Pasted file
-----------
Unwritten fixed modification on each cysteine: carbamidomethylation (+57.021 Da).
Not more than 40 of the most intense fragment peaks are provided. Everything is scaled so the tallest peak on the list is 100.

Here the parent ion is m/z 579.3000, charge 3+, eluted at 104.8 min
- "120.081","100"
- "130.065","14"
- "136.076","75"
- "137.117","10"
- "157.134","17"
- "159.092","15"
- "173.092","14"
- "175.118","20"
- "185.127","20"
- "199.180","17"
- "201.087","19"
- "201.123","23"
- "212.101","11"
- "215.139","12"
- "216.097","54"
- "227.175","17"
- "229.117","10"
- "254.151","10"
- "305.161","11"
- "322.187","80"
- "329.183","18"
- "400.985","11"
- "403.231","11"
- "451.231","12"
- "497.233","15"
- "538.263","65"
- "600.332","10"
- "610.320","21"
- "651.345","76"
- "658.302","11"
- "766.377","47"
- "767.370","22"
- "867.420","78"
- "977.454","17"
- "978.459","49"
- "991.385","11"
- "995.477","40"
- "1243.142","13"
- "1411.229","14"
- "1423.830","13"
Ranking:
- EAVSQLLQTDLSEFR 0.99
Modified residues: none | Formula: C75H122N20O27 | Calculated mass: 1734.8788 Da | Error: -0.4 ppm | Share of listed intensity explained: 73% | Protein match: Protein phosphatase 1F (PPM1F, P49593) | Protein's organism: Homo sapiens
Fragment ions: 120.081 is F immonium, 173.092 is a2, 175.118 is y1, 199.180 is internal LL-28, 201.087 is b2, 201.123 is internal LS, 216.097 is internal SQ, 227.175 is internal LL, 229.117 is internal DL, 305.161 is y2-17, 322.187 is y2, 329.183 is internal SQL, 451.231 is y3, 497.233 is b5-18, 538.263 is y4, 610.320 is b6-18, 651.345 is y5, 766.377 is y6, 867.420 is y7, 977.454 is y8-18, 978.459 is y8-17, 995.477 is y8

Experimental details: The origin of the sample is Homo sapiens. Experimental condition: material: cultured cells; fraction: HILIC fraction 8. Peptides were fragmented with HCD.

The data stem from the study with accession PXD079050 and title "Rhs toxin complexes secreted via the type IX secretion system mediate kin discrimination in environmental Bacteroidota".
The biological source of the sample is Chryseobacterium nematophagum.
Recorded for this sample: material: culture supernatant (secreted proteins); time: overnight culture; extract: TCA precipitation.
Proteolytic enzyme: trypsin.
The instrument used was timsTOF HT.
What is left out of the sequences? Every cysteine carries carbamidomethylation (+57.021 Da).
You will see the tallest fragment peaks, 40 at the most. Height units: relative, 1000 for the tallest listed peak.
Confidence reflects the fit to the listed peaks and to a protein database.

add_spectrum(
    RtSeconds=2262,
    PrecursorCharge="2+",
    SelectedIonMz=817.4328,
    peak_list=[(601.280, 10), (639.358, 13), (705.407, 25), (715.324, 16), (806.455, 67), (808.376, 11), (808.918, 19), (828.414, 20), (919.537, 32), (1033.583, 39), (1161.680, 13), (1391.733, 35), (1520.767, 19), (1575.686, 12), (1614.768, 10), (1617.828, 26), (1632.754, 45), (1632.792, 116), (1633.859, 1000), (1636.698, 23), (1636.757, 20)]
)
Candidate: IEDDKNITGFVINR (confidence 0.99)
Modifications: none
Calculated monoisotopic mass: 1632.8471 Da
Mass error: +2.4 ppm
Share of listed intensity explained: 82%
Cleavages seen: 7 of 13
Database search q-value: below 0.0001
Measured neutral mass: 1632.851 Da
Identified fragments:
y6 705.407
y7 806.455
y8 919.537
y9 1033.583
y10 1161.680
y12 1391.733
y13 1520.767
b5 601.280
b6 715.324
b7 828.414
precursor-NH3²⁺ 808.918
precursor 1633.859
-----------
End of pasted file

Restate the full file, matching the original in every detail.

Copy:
Unwritten fixed modification on each cysteine: carbamidomethylation (+57.021 Da).
Not more than 40 of the most intense fragment peaks are provided. Everything is scaled so the tallest peak on the list is 100.

Here the parent ion is m/z 579.3000, charge 3+, eluted at 104.8 min
- "120.081","100"
- "130.065","14"
- "136.076","75"
- "137.117","10"
- "157.134","17"
- "159.092","15"
- "173.092","14"
- "175.118","20"
- "185.127","20"
- "199.180","17"
- "201.087","19"
- "201.123","23"
- "212.101","11"
- "215.139","12"
- "216.097","54"
- "227.175","17"
- "229.117","10"
- "254.151","10"
- "305.161","11"
- "322.187","80"
- "329.183","18"
- "400.985","11"
- "403.231","11"
- "451.231","12"
- "497.233","15"
- "538.263","65"
- "600.332","10"
- "610.320","21"
- "651.345","76"
- "658.302","11"
- "766.377","47"
- "767.370","22"
- "867.420","78"
- "977.454","17"
- "978.459","49"
- "991.385","11"
- "995.477","40"
- "1243.142","13"
- "1411.229","14"
- "1423.830","13"
Ranking:
- EAVSQLLQTDLSEFR 0.99
Modified residues: none | Formula: C75H122N20O27 | Calculated mass: 1734.8788 Da | Error: -0.4 ppm | Share of listed intensity explained: 73% | Protein match: Protein phosphatase 1F (PPM1F, P49593) | Protein's organism: Homo sapiens
Fragment ions: 120.081 is F immonium, 173.092 is a2, 175.118 is y1, 199.180 is internal LL-28, 201.087 is b2, 201.123 is internal LS, 216.097 is internal SQ, 227.175 is internal LL, 229.117 is internal DL, 305.161 is y2-17, 322.187 is y2, 329.183 is internal SQL, 451.231 is y3, 497.233 is b5-18, 538.263 is y4, 610.320 is b6-18, 651.345 is y5, 766.377 is y6, 867.420 is y7, 977.454 is y8-18, 978.459 is y8-17, 995.477 is y8

Experimental details: The origin of the sample is Homo sapiens. Experimental condition: material: cultured cells; fraction: HILIC fraction 8. Peptides were fragmented with HCD.

The data stem from the study with accession PXD079050 and title "Rhs toxin complexes secreted via the type IX secretion system mediate kin discrimination in environmental Bacteroidota".
The biological source of the sample is Chryseobacterium nematophagum.
Recorded for this sample: material: culture supernatant (secreted proteins); time: overnight culture; extract: TCA precipitation.
Proteolytic enzyme: trypsin.
The instrument used was timsTOF HT.
What is left out of the sequences? Every cysteine carries carbamidomethylation (+57.021 Da).
You will see the tallest fragment peaks, 40 at the most. Height units: relative, 1000 for the tallest listed peak.
Confidence reflects the fit to the listed peaks and to a protein database.

add_spectrum(
    RtSeconds=2262,
    PrecursorCharge="2+",
    SelectedIonMz=817.4328,
    peak_list=[(601.280, 10), (639.358, 13), (705.407, 25), (715.324, 16), (806.455, 67), (808.376, 11), (808.918, 19), (828.414, 20), (919.537, 32), (1033.583, 39), (1161.680, 13), (1391.733, 35), (1520.767, 19), (1575.686, 12), (1614.768, 10), (1617.828, 26), (1632.754, 45), (1632.792, 116), (1633.859, 1000), (1636.698, 23), (1636.757, 20)]
)
Candidate: IEDDKNITGFVINR (confidence 0.99)
Modifications: none
Calculated monoisotopic mass: 1632.8471 Da
Mass error: +2.4 ppm
Share of listed intensity explained: 82%
Cleavages seen: 7 of 13
Database search q-value: below 0.0001
Measured neutral mass: 1632.851 Da
Identified fragments:
y6 705.407
y7 806.455
y8 919.537
y9 1033.583
y10 1161.680
y12 1391.733
y13 1520.767
b5 601.280
b6 715.324
b7 828.414
precursor-NH3²⁺ 808.918
precursor 1633.859